In our example, we will use the “Auto” dataset from the “ISLR” package and use the variables “mpg”,“displacement”,“horsepower”,and “weight” to predict “acceleration”. We will also use the “mgcv” package. Below is some initial code to begin the analysis

`library(mgcv)`

`library(ISLR) data(Auto)`

We will now make the model we want to understand the response of “accleration” to the explanatory variables of “mpg”,“displacement”,“horsepower”,and “weight”. After setting the model we will examine the summary. Below is the code

```
model1<-gam(acceleration~s(mpg)+s(displacement)+s(horsepower)+s(weight),data=Auto)
summary(model1)
```

```
##
## Family: gaussian
## Link function: identity
##
## Formula:
## acceleration ~ s(mpg) + s(displacement) + s(horsepower) + s(weight)
##
## Parametric coefficients:
## Estimate Std. Error t value Pr(>|t|)
## (Intercept) 15.54133 0.07205 215.7 <2e-16 ***
## ---
## Signif. codes: 0 '***' 0.001 '**' 0.01 '*' 0.05 '.' 0.1 ' ' 1
##
## Approximate significance of smooth terms:
## edf Ref.df F p-value
## s(mpg) 6.382 7.515 3.479 0.00101 **
## s(displacement) 1.000 1.000 36.055 4.35e-09 ***
## s(horsepower) 4.883 6.006 70.187 < 2e-16 ***
## s(weight) 3.785 4.800 41.135 < 2e-16 ***
## ---
## Signif. codes: 0 '***' 0.001 '**' 0.01 '*' 0.05 '.' 0.1 ' ' 1
##
## R-sq.(adj) = 0.733 Deviance explained = 74.4%
## GCV = 2.1276 Scale est. = 2.0351 n = 392
```

All of the explanatory variables are significant and the adjust r-squared is .73 which is excellent. edf stands for “effective degrees of freedom”. This modified version of the degree of freedoms is due to the smoothing process in the model. GCV stands for generalized cross validation and this number is useful when comparing models. The model with the lowest number is the better model.

We can also examine the model visually by using the “plot” function. This will allow us to examine if the curvature fitted by the smoothing process was useful or not for each variable. Below is the code.

`plot(model1)`

We can also look at a 3d graph that includes the linear predictor as well as the two strongest predictors. This is done with the “vis.gam” function. Below is the code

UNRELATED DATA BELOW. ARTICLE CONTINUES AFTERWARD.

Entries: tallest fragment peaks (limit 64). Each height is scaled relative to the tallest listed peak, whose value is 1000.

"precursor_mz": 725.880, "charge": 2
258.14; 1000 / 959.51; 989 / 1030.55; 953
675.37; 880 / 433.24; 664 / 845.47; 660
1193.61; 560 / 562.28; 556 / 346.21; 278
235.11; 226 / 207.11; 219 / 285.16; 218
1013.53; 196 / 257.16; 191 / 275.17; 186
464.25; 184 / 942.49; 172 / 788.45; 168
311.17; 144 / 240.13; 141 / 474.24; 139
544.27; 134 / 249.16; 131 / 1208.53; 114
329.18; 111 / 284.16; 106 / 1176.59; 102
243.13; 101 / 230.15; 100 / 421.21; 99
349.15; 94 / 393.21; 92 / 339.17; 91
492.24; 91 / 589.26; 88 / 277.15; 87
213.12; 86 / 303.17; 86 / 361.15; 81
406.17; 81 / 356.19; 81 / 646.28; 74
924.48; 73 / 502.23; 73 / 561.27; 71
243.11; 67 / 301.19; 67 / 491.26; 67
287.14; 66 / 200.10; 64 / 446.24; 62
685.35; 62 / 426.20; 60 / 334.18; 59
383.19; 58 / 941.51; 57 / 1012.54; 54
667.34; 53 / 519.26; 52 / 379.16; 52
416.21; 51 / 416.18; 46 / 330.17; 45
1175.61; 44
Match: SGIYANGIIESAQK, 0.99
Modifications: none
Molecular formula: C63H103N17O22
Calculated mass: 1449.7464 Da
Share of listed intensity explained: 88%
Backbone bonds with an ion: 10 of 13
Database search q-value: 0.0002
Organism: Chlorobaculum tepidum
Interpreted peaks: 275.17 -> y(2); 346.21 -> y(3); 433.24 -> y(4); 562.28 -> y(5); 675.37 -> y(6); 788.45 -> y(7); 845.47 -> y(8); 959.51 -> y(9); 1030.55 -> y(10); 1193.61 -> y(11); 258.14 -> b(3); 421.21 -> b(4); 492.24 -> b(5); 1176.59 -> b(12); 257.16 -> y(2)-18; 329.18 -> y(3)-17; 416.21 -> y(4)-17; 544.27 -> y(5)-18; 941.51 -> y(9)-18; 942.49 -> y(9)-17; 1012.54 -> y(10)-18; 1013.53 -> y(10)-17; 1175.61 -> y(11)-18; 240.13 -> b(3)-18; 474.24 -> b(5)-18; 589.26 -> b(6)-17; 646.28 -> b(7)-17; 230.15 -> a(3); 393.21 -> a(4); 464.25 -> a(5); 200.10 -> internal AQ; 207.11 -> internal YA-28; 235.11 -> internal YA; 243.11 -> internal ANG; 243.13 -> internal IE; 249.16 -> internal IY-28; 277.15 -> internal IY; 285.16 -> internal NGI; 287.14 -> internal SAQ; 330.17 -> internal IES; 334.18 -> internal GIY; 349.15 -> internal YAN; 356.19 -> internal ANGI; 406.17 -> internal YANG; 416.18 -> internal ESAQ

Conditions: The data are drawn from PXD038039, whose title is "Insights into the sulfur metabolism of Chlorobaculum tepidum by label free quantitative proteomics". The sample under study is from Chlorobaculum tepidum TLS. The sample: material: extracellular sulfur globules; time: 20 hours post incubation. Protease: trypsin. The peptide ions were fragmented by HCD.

`vis.gam(model1)`

If multiple models are developed. You can compare the GCV values to determine which model is the best. In addition, another way to compare models is with the “AIC” function. In the code below, we will create an additional model that includes “year” compare the GCV scores and calculate the AIC. Below is the code.

```
model2<-gam(acceleration~s(mpg)+s(displacement)+s(horsepower)+s(weight)+s(year),data=Auto)
summary(model2)
```

```
##
## Family: gaussian
## Link function: identity
##
## Formula:
## acceleration ~ s(mpg) + s(displacement) + s(horsepower) + s(weight) +
## s(year)
##
## Parametric coefficients:
## Estimate Std. Error t value Pr(>|t|)
## (Intercept) 15.54133 0.07203 215.8 <2e-16 ***
## ---
## Signif. codes: 0 '***' 0.001 '**' 0.01 '*' 0.05 '.' 0.1 ' ' 1
##
## Approximate significance of smooth terms:
## edf Ref.df F p-value
## s(mpg) 5.578 6.726 2.749 0.0106 *
## s(displacement) 2.251 2.870 13.757 3.5e-08 ***
## s(horsepower) 4.936 6.054 66.476 < 2e-16 ***
## s(weight) 3.444 4.397 34.441 < 2e-16 ***
## s(year) 1.682 2.096 0.543 0.6064
## ---
## Signif. codes: 0 '***' 0.001 '**' 0.01 '*' 0.05 '.' 0.1 ' ' 1
##
## R-sq.(adj) = 0.733 Deviance explained = 74.5%
## GCV = 2.1368 Scale est. = 2.0338 n = 392
```

```
#model1 GCV
model1$gcv.ubre
```

```
## GCV.Cp
## 2.127589
```

```
#model2 GCV
model2$gcv.ubre
```

```
## GCV.Cp
## 2.136797
```

As you can see, the second model has a higher GCV score when compared to the first model. This indicates that the first model is a better choice. This makes sense because in the second model the variable “year” is not significant. To confirm this we will calculate the AIC scores using the AIC function.

`AIC(model1,model2)`

```
## df AIC
## model1 18.04952 1409.640
## model2 19.89068 1411.156
```

Again, you can see that model1 s better due to its fewer degrees of freedom and slightly lower AIC score.

**Conclusion**

Using GAMs is most common for exploring potential relationships in your data. This is stated because they are difficult to interpret and to try and summarize. Therefore, it is normally better to develop a generalized linear model over a GAM due to the difficulty in understanding what the data is trying to tell you when using GAMs.